What do the names Albert Einstein, Benjamin Franklin and most well-known inventors have in common? Other than the fact that they all made major contributions that changed the way we live, they are all male. I have noticed that all throughout high school I was taught about these scientists and inventors who changed the world yet I can’t remember one instance in which I was taught about the women who did the same. The gender bias and sexism in past history that kept women from gaining recognition for their work is still alive today.
According to a new study published by the Proceedings of the National Academy of Science (PNAS), men are reluctant to believe that gender bias in STEM workplaces exists. Men didn’t find it convincing when shown evidence of this bias being present in almost all work places nor did they find the importance of it. The authors of this study write: “How can we successfully broaden the participation of women in STEM when the very research underscoring the need for this initiative is less valued by the majority group who dominate and maintain the culture of STEM?”
In the article Double Jeopardy: Gender Bias Against Women of Color in Science, they state that there are four patterns in which gender bias occurs in STEM workplaces: “Prove-It-Again” states women are seen as less competent than men which results as women having to work harder to prove that they are intellectually capable; “Tightrope” says that women have to balance between being seen as too feminine to be capable or too masculine to be socially pleasing; “Maternal Wall”, the strongest form of bias, makes a woman seem less committed to her job after having children, and “Tug-of-War”, where gender bias perpetrates women versus women conflict. In addition to this gender bias, women of color have reported having to confront negative racial stereotypes- women of color have to struggle with gender bias and racial bias in the work place, making it a double jeopardy.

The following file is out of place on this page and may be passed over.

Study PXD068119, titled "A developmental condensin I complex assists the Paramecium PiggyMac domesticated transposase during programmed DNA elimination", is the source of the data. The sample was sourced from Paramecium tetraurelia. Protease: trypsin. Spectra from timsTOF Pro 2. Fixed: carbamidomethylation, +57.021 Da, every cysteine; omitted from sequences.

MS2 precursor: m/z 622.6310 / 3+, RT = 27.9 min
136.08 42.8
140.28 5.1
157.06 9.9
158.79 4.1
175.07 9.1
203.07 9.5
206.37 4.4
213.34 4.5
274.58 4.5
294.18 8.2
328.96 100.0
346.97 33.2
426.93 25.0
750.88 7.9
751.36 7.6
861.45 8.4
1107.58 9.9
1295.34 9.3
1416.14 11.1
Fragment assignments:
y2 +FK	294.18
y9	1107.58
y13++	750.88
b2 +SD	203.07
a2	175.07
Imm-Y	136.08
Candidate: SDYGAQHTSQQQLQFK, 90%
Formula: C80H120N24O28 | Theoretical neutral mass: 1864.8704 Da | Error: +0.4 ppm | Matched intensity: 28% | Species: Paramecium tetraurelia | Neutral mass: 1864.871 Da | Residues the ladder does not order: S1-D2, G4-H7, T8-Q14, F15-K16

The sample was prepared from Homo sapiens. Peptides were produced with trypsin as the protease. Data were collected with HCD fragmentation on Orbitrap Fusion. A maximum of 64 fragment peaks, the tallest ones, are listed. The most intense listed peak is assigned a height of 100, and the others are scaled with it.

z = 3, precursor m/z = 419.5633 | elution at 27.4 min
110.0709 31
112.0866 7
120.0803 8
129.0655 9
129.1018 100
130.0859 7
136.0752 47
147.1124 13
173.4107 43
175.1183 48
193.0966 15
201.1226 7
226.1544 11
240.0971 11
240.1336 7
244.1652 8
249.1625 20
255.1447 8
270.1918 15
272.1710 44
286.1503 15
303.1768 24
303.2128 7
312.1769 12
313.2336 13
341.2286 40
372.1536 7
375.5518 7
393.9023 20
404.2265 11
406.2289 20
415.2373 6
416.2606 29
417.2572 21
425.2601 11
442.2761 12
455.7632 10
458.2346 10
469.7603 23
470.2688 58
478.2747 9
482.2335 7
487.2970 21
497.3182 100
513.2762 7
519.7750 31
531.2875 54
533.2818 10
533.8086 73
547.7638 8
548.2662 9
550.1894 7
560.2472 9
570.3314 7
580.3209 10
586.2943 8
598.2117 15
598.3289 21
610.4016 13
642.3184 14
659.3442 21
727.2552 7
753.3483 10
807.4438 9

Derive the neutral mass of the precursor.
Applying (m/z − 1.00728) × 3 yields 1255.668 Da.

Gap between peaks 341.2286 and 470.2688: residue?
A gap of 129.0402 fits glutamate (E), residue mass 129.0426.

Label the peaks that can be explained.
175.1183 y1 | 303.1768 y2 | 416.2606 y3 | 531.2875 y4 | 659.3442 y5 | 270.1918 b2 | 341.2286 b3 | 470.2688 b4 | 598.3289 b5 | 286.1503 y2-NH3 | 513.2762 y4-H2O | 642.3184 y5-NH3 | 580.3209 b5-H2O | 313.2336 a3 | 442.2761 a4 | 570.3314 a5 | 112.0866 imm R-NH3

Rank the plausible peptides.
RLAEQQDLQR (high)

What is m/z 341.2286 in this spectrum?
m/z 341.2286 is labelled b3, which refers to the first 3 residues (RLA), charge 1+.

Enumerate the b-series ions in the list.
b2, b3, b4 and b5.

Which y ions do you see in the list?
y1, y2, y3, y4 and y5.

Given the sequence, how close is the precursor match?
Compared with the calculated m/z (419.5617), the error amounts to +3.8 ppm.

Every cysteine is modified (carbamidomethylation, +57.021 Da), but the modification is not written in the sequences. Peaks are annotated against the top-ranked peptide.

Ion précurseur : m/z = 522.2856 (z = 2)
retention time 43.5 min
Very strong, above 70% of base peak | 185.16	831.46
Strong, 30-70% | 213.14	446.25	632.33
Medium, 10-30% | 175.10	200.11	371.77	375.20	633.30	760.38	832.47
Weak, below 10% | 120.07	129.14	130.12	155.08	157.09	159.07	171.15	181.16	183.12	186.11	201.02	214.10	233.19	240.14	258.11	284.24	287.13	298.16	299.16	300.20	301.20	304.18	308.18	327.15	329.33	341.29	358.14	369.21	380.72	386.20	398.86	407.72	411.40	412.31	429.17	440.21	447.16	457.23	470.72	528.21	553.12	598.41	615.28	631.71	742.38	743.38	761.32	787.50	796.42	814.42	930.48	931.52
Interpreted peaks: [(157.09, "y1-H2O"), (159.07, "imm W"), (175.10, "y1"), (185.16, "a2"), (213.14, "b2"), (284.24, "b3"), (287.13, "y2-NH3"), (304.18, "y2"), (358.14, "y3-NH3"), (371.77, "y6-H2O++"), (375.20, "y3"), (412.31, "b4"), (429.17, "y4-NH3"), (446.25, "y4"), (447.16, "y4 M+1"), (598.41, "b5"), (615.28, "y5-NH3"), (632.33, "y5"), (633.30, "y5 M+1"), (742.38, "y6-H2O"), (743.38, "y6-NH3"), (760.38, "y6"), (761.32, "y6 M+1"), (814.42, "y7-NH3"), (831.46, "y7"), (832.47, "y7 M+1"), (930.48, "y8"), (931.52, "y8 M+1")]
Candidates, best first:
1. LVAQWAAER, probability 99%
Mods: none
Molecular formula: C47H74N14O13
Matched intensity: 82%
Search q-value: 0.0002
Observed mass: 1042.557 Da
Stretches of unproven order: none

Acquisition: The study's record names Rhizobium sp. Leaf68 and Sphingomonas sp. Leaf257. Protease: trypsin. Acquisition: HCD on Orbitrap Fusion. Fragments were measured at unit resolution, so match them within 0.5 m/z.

In an article written by PBS, they state “we need to set a goal of getting more women “in the door” of male-dominated, prestigious, and high-paying fields, even if doing so requires that women act more like men”. Although I understand what they were trying to say I have to disagree, stating that women should act like men in order to get a job perpetrates the idea that men are more competent and that women can only work in a certain field depending on how masculine they are. Women should be accepted into the any field regardless of whether or not they are more feminine.
I have seen many of those who work in STEM work places comment on the fact that there are hardly any women going into science careers and it makes me wonder how they can make these comments while simultaneously discouraging women with these gender biases.
Instead of commenting on the lack of women in science and math related fields we should focus on eliminating all traditional ideals that are contributing to the demotivation of women to pursue STEM careers.